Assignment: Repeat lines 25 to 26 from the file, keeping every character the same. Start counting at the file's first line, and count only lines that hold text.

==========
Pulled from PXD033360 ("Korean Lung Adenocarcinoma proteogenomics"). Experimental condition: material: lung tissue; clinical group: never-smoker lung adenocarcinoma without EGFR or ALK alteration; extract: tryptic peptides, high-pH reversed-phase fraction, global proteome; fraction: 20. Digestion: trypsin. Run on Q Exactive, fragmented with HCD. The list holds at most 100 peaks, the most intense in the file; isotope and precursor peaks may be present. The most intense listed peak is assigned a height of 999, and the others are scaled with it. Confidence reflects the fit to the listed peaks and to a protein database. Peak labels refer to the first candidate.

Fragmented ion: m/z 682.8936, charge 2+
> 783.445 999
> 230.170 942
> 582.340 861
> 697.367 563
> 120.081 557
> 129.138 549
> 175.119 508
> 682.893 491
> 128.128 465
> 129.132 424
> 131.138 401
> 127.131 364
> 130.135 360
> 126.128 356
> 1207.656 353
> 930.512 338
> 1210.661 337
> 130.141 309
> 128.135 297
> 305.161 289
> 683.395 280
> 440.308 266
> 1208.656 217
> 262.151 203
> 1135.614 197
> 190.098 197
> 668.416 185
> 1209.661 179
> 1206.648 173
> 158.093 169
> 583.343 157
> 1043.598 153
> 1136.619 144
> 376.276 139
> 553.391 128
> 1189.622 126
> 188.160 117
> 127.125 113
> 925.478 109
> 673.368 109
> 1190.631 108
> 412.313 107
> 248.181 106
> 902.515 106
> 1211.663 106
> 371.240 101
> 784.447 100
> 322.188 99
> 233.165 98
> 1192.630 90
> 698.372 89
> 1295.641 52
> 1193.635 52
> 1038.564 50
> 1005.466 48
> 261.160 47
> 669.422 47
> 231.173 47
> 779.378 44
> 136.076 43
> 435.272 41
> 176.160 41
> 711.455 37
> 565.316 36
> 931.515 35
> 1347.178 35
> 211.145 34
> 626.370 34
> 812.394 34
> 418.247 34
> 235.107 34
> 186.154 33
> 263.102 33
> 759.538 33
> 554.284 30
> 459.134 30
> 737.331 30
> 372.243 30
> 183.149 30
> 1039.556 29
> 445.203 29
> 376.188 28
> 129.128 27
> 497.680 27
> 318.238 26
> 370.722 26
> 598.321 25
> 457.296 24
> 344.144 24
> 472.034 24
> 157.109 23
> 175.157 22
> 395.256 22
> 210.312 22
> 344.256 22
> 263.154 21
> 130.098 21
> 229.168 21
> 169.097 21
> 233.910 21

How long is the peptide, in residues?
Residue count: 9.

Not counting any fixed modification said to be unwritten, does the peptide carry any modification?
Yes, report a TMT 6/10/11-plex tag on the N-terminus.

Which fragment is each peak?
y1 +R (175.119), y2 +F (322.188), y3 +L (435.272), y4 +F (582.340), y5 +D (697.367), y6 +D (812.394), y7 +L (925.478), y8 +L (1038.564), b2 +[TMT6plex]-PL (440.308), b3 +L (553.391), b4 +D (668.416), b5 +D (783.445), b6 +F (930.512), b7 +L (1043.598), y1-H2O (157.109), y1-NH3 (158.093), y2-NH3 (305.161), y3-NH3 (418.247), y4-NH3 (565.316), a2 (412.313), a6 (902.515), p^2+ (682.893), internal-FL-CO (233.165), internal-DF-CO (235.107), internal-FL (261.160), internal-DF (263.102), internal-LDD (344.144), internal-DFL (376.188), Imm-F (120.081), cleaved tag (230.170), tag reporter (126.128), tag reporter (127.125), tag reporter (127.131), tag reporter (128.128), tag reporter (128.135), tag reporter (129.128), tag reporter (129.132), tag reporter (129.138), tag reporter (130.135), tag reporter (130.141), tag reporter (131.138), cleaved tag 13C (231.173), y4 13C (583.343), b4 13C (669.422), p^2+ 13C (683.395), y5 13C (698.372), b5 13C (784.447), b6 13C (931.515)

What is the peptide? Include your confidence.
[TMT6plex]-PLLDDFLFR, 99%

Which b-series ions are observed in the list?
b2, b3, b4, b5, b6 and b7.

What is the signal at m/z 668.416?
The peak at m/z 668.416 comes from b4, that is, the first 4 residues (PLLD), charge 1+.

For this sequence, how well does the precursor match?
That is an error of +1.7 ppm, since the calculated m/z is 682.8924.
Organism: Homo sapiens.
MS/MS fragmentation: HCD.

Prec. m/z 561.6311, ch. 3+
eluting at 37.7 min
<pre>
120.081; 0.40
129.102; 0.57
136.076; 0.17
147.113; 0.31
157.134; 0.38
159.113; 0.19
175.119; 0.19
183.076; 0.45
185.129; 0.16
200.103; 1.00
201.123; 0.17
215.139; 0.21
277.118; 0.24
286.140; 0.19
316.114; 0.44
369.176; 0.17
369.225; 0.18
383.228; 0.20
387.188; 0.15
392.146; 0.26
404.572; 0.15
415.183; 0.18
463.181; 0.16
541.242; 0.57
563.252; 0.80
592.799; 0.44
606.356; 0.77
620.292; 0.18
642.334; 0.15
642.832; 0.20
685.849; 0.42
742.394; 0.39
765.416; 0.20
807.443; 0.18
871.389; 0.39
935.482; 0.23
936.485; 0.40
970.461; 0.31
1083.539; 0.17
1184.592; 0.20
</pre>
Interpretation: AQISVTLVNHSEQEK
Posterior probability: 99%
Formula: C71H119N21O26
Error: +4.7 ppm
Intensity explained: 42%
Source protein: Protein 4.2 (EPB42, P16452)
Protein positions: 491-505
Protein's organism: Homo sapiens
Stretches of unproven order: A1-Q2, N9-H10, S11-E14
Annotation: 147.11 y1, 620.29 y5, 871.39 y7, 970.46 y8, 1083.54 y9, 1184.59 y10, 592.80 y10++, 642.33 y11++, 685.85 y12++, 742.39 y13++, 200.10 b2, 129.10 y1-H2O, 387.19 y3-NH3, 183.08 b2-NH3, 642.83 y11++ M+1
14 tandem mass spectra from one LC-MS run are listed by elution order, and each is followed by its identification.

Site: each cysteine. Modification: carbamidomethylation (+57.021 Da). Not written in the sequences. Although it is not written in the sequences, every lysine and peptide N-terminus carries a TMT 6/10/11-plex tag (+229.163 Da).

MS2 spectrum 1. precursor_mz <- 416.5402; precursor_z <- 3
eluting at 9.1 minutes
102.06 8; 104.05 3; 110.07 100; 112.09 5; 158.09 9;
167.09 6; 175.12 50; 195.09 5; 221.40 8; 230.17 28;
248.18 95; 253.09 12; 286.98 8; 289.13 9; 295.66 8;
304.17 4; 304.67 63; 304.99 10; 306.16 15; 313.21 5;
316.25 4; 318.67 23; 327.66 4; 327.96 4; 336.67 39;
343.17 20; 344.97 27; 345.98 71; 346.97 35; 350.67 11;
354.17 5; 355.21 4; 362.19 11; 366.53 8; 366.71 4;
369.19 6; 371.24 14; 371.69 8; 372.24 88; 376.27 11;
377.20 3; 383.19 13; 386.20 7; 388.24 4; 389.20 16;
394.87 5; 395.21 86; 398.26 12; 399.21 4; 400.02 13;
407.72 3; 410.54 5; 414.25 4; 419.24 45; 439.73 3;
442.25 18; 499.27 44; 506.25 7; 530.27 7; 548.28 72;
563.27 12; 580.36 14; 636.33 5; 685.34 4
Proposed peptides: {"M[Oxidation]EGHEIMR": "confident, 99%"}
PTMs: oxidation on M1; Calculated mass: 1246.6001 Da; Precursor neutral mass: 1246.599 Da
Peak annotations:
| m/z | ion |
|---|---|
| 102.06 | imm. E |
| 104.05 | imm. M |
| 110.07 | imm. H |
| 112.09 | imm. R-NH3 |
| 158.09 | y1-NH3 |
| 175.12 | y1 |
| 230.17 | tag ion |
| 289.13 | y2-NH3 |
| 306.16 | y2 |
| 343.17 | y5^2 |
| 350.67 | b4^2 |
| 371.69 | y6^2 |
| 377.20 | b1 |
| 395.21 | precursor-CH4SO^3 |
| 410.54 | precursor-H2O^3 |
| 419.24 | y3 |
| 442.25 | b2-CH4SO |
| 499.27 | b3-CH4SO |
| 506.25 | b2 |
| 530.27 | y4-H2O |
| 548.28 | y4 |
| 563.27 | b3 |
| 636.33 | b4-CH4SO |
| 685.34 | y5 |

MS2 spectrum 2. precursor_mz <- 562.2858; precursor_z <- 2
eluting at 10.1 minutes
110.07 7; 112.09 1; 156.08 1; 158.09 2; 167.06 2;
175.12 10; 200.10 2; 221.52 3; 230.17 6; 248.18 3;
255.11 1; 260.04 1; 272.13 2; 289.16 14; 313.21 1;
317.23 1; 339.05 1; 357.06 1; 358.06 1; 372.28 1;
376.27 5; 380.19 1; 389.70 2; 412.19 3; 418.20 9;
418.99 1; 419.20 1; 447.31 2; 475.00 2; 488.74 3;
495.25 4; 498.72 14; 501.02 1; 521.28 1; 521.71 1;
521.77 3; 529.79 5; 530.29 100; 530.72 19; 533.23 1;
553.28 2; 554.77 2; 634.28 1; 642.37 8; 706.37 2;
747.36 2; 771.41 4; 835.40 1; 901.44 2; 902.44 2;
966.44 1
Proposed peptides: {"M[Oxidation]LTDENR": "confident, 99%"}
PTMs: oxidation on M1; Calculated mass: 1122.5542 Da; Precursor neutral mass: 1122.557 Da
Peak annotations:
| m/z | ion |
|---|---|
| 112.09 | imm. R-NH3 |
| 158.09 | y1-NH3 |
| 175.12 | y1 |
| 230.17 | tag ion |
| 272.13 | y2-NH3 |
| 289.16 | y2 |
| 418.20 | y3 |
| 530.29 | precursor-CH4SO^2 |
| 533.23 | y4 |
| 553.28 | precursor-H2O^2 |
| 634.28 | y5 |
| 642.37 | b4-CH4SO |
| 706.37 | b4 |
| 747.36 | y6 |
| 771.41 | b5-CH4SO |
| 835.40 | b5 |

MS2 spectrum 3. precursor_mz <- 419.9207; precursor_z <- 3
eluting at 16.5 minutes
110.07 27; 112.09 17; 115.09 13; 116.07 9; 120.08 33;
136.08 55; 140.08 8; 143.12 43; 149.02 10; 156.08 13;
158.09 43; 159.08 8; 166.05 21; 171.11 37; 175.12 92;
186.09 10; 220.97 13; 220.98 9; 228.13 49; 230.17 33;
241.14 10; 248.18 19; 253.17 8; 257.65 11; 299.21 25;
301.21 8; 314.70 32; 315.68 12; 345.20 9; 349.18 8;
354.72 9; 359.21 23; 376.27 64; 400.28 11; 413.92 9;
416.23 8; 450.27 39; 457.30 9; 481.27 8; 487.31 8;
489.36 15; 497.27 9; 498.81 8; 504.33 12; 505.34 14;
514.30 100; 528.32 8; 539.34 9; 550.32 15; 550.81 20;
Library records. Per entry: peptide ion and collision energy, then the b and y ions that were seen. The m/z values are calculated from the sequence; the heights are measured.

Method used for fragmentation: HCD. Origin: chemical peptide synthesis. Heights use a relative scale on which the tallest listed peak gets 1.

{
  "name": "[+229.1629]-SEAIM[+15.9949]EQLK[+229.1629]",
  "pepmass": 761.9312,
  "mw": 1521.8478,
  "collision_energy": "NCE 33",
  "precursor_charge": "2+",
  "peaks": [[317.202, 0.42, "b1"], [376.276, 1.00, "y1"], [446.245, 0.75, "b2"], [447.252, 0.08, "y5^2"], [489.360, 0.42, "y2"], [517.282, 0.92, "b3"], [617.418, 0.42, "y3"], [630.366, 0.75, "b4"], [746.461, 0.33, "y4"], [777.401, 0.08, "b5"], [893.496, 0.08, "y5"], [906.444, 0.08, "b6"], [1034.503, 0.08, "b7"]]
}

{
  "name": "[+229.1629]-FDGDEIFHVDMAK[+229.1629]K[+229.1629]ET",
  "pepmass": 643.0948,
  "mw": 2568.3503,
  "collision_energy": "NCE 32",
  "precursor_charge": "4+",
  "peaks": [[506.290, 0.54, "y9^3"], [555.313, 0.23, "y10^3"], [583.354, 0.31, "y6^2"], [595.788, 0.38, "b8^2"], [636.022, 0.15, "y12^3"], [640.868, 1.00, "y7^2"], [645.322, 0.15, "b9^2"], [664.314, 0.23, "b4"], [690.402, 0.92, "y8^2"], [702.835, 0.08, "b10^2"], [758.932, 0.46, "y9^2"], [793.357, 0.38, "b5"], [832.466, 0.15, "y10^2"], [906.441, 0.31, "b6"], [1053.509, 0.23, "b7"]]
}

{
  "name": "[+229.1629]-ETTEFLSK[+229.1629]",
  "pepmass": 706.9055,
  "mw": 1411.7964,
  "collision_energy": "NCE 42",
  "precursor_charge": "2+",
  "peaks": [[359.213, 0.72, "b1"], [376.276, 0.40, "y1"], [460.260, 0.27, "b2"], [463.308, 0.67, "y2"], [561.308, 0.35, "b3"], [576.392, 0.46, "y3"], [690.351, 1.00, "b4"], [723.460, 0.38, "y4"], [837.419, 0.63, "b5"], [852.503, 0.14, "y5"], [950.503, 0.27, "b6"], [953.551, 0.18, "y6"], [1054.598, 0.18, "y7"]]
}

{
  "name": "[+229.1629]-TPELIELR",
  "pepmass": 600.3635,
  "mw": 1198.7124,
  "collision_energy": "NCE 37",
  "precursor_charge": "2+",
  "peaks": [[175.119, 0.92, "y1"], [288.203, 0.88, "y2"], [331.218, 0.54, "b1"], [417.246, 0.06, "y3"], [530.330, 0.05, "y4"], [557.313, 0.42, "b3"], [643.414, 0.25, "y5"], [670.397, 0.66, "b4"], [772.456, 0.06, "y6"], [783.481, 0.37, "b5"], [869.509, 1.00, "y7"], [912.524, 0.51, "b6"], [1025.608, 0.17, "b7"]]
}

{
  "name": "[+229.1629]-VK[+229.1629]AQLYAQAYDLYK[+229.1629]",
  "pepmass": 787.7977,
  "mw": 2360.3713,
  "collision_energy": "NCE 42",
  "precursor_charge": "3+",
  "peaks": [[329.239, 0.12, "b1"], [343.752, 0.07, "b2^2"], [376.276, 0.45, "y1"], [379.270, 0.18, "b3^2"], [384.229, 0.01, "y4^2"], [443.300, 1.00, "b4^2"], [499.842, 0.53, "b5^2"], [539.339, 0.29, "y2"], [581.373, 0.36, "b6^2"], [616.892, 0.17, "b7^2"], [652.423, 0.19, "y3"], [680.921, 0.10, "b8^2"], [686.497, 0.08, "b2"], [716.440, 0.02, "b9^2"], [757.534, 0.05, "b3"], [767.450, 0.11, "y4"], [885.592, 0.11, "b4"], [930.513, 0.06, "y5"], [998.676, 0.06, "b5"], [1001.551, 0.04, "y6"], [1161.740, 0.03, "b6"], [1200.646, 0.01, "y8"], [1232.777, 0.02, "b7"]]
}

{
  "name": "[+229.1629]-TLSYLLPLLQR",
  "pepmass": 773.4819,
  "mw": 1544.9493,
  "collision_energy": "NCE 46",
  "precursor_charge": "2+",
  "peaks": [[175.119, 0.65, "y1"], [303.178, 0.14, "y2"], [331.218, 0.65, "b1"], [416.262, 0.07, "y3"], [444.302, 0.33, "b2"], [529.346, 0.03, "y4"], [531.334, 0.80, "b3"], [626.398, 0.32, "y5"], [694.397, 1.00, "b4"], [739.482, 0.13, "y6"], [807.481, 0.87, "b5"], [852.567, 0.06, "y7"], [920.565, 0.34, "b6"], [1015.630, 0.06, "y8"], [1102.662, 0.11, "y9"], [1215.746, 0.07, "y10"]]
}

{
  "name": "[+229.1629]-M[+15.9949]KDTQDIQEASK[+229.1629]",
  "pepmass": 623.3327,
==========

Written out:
> 1208.656 217
> 262.151 203